Continue reading with a SparkNotes PLUS trial

Original Text

Modern Text

Thy wyf and thou mote hange fer a-twinne, For that bitwixe yow shal be no sinne No more in looking than ther shal in dede; This ordinance is seyd, go, God thee spede! Tomorwe at night, whan men ben alle aslepe, In-to our kneding-tubbes wol we crepe, And sitten ther, abyding Goddes grace. Go now thy wey, I have no lenger space To make of this no lenger sermoning. Men seyn thus, “send the wyse, and sey no-thing;” Thou art so wys, it nedeth thee nat teche; Go, save our lyf, and that I thee biseche.’ “Oh, adn uoy anc’t be oto rane uyro weif iwelh ouy’re in eht btu hngaing mfro het inclieg eerith. reTeh’s to be no nhayk knpay neetweb uoy owt. Don’t veen kolo at hre, in atcf. akyO, I ktnhi tath’s rvgteihyen. Nwo go, go tge evgrtieynh yarde, nda rmwtrooo hitng, hwne oreevyen esle is eniplges, we’ll get toin ruo tuhsbtab dan itwa out the siran dan the lofdo. Terhe ayllre sni’t nya item ofr seuelss ligktan. You wokn tawh thye sya, ‘ndSe the wise and say ontginh.’ llWe, oyu’re tacnielyr etpytr rastm, honJ, so I dno’t nede to say ninhgyta lsee. Oru vesli rea in yruo dhnas.”
This sely carpenter goth forth his wey. Ful ofte he seith ‘allas’ and ‘weylawey,’ And to his wyf he tolde his privetee; And she was war, and knew it bet than he, What al this queynte cast was for to seye. But nathelees she ferde as she wolde deye, And seyde, ‘allas! go forth thy wey anon, Help us to scape, or we ben lost echon; I am thy trewe verray wedded wyf; Go, dere spouse, and help to save our lyf.’ eTh stidpu rrtapeenc tnwe off to etg ihngst eodn, ginerttum, “Oh no,” dna, “Oh my doG,” as he newt. He dtol hsi weif hatw iNlaosch adh tdlo imh. hSe, of uosrce, swa in on Tykcir ykcNi’s aegm, tbu she drpeeetnd to be asdecr. heS dsia, “No! Go on, go or seel we’ll lla die! I’m ryuo hifulaft eiwf, so go, my abdushn, nda evsa us.”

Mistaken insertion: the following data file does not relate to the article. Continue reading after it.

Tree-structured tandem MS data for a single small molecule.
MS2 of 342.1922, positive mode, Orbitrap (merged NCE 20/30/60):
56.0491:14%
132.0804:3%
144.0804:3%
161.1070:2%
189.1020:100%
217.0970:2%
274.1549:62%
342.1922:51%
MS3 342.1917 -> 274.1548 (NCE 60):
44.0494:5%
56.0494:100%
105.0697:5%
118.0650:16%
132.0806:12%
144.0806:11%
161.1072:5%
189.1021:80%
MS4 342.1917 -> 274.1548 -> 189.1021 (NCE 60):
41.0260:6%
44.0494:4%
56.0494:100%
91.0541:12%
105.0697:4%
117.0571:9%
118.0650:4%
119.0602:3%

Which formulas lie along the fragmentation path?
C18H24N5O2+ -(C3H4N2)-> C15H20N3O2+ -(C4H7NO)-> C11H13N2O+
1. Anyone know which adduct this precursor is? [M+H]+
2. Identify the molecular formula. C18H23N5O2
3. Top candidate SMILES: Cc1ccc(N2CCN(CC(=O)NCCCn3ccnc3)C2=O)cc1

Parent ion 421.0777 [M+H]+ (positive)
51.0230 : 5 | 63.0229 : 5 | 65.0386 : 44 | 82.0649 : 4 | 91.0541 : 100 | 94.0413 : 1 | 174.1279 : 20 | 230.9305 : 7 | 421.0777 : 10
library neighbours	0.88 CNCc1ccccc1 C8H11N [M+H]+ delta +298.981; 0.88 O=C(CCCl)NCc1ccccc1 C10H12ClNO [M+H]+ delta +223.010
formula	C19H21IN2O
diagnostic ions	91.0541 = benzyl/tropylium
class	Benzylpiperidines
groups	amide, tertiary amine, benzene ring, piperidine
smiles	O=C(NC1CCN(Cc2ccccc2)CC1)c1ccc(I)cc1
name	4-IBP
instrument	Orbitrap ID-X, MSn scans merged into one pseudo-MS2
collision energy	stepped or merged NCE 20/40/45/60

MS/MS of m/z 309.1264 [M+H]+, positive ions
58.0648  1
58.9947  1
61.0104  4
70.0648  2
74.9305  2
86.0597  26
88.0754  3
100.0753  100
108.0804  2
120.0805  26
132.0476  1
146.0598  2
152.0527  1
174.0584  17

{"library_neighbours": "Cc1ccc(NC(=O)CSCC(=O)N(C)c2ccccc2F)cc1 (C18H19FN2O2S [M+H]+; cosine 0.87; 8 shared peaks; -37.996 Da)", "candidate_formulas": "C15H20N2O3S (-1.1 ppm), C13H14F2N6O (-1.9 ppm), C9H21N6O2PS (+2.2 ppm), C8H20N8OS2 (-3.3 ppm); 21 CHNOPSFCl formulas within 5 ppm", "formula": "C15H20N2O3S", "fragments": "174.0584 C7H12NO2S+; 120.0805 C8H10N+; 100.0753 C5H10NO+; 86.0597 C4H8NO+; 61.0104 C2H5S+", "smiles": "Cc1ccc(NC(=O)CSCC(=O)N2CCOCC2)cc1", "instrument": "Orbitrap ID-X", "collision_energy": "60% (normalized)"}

Lo! which a greet thyng is affeccioun! Men may dye of imaginacioun, So depe may impressioun be take. This sely carpenter biginneth quake; Him thinketh verraily that he may see Noës flood come walwing as the see To drenchen Alisoun, his hony dere. He wepeth, weyleth, maketh sory chere, He syketh with ful many a sory swogh. He gooth and geteth him a kneding-trogh, And after that a tubbe and a kimelin, And prively he sente hem to his in, And heng hem in the roof in privetee. His owne hand he made laddres three, To climben by the ronges and the stalkes Unto the tubbes hanginge in the balkes, And hem vitailled, bothe trogh and tubbe, With breed and chese, and good ale in a Iubbe, Suffysinge right y-nogh as for a day. But er that he had maad al this array, He sente his knave, and eek his wenche also, Upon his nede to London for to go. And on the Monday, whan it drow to night, He shette his dore with-oute candel-light, And dressed al thing as it sholde be. And shortly, up they clomben alle three; They sitten stille wel a furlong-way. iThs receprant anbeg shiankg uot of aref of hte fdolo he htthugo was cigomn to lkli him adn hsi deobvel wefi. He ceidr dna aedmno dan sedigh dna leodok oorelnrf. Mne acn edi of aimryagin ucress. He etwn uot dan tgobhu heter arelg sutb dan lrecsety obguthr ehmt to hsi heom. nheT he aedm tereh aesddlr esmlhfi so ttha teyh ucdol bilmc otni eht tbus wenh ethy rewe gingnah omrf het giicnle. He losa tpu mose eadrb nda cehese adn erbe in heca ubt—euognh to fede ecah of emth rof a dya. henT he etns ihs etvsnar nad diam to nLoond so htta he lcodu gnah eht tsub twthoui tmhe nnkoigw. nAd ilnlfay, on Mnoayd gtnih he eblw uto the ecldasn, nda yeht all ibmcdel up noti teirh buts dna eniamerd tiequ rfo a olng time.